There are two kinds of word which my Anglish project is very keen on: “forgotten words” and “hidden words”. “Forgotten” words are those which are no longer used even though they still make perfect sense. Worthful is a good example. And “hidden” words are those which are implied by other words or by the grammar of the language: I thought worthful would be such a word (implied by worthless), yet it turns out that it really exists. More on these two classes later.

© 2015 Bryan A. J. Parry

Featured image from http://cdn.shopify.com/s/files/1/0790/6779/t/8/assets/header_logo.png?9156818670359772067


To Be- or Not To Be-

April 24, 2015

image

The prefix be- is a versatile little spanner in our English language toolbox. Added to nouns, its meaning can be intensive (to affect or surround thoroughly, completely: bedazzle, befog), privative (behead), causative (make, cause, consider to be: befriend), and to provide or cover with (bejewel). Added to verbs, it means at, against, for, on, over (bewail, berate).

But despite its breadth of meaning, it is far from vague. Indeed, I submit that more-or-less any word could be made into an elegant and readily-understood verb by adding be-.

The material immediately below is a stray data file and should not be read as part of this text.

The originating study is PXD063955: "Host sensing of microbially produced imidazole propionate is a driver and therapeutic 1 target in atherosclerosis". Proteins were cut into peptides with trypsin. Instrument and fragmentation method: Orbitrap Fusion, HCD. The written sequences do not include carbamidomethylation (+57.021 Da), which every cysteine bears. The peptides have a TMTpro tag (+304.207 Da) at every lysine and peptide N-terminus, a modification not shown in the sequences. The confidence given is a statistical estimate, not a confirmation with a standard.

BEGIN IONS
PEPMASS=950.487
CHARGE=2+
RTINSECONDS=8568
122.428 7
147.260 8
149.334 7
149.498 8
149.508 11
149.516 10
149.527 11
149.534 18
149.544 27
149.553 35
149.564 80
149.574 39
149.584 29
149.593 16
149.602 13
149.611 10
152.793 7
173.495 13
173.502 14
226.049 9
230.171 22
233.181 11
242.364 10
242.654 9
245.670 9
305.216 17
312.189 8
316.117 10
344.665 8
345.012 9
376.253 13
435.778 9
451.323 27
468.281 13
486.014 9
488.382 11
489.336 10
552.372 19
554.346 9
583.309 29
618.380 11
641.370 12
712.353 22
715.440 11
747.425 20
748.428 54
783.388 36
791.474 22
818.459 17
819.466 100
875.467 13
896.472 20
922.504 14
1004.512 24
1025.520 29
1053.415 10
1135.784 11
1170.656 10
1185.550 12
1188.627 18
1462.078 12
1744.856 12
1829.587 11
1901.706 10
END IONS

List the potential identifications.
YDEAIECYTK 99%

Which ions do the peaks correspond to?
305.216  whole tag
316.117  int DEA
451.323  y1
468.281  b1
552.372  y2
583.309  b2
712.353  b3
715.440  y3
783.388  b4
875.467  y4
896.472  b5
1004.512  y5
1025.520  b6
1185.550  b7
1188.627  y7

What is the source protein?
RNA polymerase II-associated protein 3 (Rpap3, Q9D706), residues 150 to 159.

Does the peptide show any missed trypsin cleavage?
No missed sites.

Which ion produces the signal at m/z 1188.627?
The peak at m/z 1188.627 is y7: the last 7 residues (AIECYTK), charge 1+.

Try it out for yourself: look around you at random nouns and add be-. What meaning presents itself to you? Try using your new word: do other people understand you?

Despite the obvious usefulness of this word forming element, like every dog, it had its day. For be-, that “day” was the sixteenth and seventeenth centuries. During this period, the fad for adding be- to any and all words gave us many useful coinings — although, sadly, most are no longer in use:  bethwack (“to thrash soundly”) and betongue (“to assail in speech, to scold”) are two favourites.

Try it yourself. Have fun with our wonderful language! Take any noun, or verb, and add be-: what meaning does the new form suggest? Do people understand you? Who knows, one day you may find someone else using your word in conversation as if it had always been part of English.

One final thought: begin is also formed from be- plus gin. But what on earth is “gin”? The word gin is so old, we actually don’t know what it meant! Our best guess is something like “open up”.

Addendum

Here’s a brief list of some of my favourite be- words.

befit to be fitting or appropriate or proper for.

befuddle to get confused, to get confused by intoxicants, from fuddle meaning to become drunk.

beget to procreate; literally, ‘to cause to get [children]’. Hmm, makes me think bebaby — to make or become pregnant — would be a fun new word by analogy!

behead Why would anyone say ‘decapitate’ (to take off the capit?) when we have a great word like this?

belie to misrepresent, to deceive by lies, to show to be false or to contradict.

belittle Thomas Jefferson, former US President and Liberal icon, invented this word and was famously condemned by British critics (read: snobs) for his unintelligible language!

beshrew to deprave, pervert, corrupt, and to curse or wish evil upon.